Radnička prava

John Milios: The Working Class and the Middle Classes: Allies in a Common Anti-Neoliberal Strategy?

Published on Nov 22, 2015

Organized by / organizacija: Centre for labour studies (Centar za radničke studije - CRS, radnickistudiji.org)
Seminar: "Class, Class Theory, Class Struggle"
MAZ, Hatzova 16, Zagreb, 17.10.2015., 15.30h
Moderator: Marko Kostanić

John Milios: The Working Class and the Middle Classes: Allies in a Common Anti-Neoliberal Strategy?

After the outbreak of the 2008 global economic crisis, extreme neoliberal austerity policies prevailed in many parts of the developed capitalist world, especially in the European Union (EU) and the Euro-area (EA). Austerity has been criticized as an irrational policy, which afflicts the vast majority of society, as it further deteriorates the economic crisis by creating a vicious cycle of falling effective demand, recession and over-indebtedness. However, these criticisms can hardly explain why this “irrational” or “wrong” policy persists, despite its “failures”. In reality, economic crises express themselves not only in a lack of effective demand, but above all in a reduction of profitability of the capitalist class. Austerity constitutes a strategy for raising capital’s profit rate.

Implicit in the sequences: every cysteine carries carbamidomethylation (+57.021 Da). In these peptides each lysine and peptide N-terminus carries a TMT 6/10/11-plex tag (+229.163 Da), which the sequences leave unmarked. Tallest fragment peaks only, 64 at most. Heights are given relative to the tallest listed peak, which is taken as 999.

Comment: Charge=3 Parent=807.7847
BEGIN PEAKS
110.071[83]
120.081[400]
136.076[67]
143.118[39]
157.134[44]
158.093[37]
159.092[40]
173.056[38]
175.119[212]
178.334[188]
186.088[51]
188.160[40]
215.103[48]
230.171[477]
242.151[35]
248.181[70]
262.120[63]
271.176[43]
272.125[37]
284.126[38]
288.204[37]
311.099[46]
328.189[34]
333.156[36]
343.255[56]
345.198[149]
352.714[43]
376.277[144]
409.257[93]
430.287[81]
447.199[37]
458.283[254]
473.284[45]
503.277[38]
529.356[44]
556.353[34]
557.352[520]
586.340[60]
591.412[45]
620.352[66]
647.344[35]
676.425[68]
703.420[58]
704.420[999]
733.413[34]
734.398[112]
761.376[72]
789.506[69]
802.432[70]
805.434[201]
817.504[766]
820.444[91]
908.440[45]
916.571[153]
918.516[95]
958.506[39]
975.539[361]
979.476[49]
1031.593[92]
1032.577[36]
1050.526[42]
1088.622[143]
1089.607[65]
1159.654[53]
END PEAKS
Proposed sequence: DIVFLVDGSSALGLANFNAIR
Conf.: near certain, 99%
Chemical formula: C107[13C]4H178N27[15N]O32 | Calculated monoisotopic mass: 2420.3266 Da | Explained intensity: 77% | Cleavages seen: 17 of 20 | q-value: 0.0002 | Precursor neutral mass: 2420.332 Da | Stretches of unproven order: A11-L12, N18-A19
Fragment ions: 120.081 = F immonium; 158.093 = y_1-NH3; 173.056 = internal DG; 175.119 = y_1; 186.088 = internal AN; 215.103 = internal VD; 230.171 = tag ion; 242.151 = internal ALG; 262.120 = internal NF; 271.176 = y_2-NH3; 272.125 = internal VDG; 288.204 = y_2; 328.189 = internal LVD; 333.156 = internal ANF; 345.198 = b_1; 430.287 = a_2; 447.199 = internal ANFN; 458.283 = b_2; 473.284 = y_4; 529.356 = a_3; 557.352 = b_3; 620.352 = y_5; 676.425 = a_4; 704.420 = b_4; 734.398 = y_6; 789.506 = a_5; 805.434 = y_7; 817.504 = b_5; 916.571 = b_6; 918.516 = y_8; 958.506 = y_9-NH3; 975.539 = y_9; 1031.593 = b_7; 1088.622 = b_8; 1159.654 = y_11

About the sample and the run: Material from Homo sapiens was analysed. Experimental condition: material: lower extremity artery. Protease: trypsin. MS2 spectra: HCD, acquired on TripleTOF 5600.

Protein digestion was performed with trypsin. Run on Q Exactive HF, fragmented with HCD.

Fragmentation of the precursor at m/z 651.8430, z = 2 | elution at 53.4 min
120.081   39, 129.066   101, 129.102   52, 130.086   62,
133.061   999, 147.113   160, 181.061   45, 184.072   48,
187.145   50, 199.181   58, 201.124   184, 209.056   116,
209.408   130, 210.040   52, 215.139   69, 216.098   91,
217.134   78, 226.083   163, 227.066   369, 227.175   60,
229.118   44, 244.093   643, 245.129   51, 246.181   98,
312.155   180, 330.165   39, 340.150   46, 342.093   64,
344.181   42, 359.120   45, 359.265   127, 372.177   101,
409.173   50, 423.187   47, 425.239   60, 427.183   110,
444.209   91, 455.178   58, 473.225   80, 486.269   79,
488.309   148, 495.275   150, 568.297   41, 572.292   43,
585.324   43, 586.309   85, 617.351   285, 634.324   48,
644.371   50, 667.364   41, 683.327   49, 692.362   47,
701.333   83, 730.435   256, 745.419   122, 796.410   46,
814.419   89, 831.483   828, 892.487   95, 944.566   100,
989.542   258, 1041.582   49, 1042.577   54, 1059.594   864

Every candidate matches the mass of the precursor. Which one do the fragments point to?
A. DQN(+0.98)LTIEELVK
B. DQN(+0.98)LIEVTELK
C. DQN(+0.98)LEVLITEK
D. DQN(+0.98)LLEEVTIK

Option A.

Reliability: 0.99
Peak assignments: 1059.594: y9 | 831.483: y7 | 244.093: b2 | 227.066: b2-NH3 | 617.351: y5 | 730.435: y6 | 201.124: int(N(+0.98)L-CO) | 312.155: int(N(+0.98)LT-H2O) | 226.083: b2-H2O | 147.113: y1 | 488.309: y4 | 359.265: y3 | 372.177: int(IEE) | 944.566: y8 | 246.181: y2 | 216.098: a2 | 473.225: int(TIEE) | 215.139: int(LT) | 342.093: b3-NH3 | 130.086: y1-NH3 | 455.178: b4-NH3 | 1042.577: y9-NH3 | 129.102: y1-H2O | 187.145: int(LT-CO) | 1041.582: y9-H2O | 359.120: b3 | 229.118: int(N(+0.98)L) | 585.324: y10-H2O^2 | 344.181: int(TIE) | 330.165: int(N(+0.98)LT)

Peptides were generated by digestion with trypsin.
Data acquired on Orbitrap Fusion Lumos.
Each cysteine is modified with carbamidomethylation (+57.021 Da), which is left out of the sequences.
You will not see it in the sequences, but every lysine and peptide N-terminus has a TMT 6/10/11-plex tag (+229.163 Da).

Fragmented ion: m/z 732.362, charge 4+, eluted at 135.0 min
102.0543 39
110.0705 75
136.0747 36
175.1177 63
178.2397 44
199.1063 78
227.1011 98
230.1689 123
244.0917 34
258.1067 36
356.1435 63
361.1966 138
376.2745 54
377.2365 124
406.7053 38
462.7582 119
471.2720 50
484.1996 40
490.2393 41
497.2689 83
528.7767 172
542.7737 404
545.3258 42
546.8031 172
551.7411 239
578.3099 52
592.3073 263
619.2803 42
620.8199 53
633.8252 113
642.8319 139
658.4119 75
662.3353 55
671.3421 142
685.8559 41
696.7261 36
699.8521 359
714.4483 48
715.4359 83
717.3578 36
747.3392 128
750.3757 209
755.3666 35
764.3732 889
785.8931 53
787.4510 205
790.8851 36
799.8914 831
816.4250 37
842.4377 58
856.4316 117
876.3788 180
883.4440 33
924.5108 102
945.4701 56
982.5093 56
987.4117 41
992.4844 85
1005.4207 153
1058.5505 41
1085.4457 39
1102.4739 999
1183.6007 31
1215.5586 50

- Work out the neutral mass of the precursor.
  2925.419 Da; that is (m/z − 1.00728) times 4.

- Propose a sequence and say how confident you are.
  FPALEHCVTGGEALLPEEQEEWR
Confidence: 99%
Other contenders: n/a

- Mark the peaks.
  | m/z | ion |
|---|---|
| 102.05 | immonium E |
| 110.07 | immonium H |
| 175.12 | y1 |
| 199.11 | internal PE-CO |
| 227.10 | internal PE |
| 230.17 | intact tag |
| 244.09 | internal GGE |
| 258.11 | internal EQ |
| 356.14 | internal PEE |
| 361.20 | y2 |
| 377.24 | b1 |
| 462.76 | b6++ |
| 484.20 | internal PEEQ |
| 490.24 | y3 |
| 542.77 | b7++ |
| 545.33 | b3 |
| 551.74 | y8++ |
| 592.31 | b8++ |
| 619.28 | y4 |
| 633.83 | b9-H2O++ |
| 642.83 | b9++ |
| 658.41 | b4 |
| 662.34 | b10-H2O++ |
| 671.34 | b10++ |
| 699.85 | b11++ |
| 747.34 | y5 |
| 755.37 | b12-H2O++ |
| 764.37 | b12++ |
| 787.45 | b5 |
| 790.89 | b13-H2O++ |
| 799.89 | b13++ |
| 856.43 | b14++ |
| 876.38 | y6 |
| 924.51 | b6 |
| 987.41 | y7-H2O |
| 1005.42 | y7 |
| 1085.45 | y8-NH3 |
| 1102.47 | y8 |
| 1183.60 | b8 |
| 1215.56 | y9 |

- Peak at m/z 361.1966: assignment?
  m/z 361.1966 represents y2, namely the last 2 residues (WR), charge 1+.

This paper examines under which conditions the prevailing capitalist strategy of neoliberalism and austerity may mould a broader anti-labour social coalition, by enforcing the consensus of a part of the “middle classes”, defined as (i) the traditional petty bourgeoisie, (ii) the new petty bourgeoisie and (iii) middle bourgeoisie.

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John Milios is a professor of Political Economy at the National Technical University of Athens and author and co-author of many books, including Rethinking Imperialism: A Study of Capitalist Rule and A Political Economy of Contemporary Capitalism: Demystifying Finance. He was chief economic advisor of Syriza until March 2015.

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http://radnickistudiji.org/?p=309

Programme of Centre for Labour Studies is financed by Rosa Luxemburg Stiftung Southeast Europe